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Explore Magnolia State's 200-Year History With This Ole Miss Exhibit

Hop aboard the journey through the last 200 years that has made the Magnolia State what it is today. The Department of Archives and Special Collections, which is located inside the J.D. Williams Library on the Ole Miss campus, presents a celebration of all things Mississippi. From it’s founding in 1817 to modern day, discover what’s within the rich culture of the state of Mississippi.

Director of the Department of Archives and Special Collections, Dr. Jennifer Ford, said that “the variety of materials, maps, transcriptions of folk songs, records from Elvis, campaign memorabilia, documents of boundaries, documents related to social movements, textbooks through the years and descriptions of who’s who in Mississippi,” are just a few of the reasons one should explore such a fascinating exhibit.
The exhibit showcases Mississippi history as a whole, shining a light on documents, people and books that may have been forgotten, but are vital to our history. 
“We didn’t shy away from the negative,” Ford said. 
Take Elizabeth Taylor Greenfield, for example. The “Black Swan,” Greenfield’s nickname, was an opera singer in the mid-1800s. She was born a slave in Natchez, Mississippi, but was adopted by a Philadelphia Quaker as an infant. She was world renowned for her singing and performing in prominent cities such as New York City, Boston and London. In fact, she was the first black person to sing before the Queen of England.
One can also find maps dating as far back as 1820, distinguishing the area of Mississippi and surrounding states. These maps provide an outlook on the progression of civilization through the years. As observers walk from case to case, they will see how the Magnolia State began taking shape and differing from the bordering states. The last few maps demonstrate the current outlook of Mississippi with all the counties and highways.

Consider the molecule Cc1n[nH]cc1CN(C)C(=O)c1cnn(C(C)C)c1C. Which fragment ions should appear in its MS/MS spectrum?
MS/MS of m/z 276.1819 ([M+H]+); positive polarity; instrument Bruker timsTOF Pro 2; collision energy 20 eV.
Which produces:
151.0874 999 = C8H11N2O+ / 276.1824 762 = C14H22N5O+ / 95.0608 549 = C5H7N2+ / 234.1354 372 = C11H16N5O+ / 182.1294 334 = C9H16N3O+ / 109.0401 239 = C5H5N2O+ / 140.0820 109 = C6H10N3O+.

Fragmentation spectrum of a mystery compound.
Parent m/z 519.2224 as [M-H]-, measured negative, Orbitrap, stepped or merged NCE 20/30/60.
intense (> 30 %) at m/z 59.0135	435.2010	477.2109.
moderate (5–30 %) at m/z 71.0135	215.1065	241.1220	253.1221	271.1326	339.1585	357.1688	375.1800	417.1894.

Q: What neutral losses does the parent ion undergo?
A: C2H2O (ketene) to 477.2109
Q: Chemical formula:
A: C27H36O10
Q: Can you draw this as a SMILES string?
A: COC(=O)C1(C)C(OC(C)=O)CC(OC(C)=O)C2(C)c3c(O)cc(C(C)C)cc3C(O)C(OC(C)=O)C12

Dr. Jennifer Ford, director of The Department of Archives and Special Collections, explains the significance of historic documents of the Bicentennial Exhibit, which will remain open to the public throughout the year. 

After contemplating her favorite pieces, Ford said, “The evolution of the geographic state: what went on from the time the state was established and what it took for Mississippi to become a state.”
First conceptualized about a year ago, four curators spent six months ciphered through thousands of documents and books that reside in the library’s archives. Unlike most Special Collections exhibits, the curators decided not to set up the exhibit in a chronological manner but in a thematic system. After much deliberation, the exhibit was formed including political, geographical, musical and historical pieces.
Along with the collection, there is a lecture series that corresponds. The video series highlights a theme from the exhibit while one of the curators discusses the pieces that support that theme. A video will be posted each month and can be found on YouTube. 
Mississippi Folklore (January) Video: 

Coming Soon:
State-wide events are going on throughout the year, one being a concert from the 1817 choir on June 24 in Oxford. 
Follow the blog “This Week in Mississippi History” as week by week, a piece in the collection is highlighted and discussed.
The exhibit can be found at The Department of Archives and Special Collections, which is on the third floor of the J.D. Williams Library.
The Department of Archives and Special Collections is open from 8 a.m. – 5 p.m. Monday through Friday.
For more information, contact Jennifer Ford at 662-915-7408.


By Nick Bushart, an intern for HottyToddy.com and a student of the Meek School of Journalism and New Media. He can be reached at nabushar@go.olemiss.edu
For questions or comments, email hottytoddynews@gmail.com.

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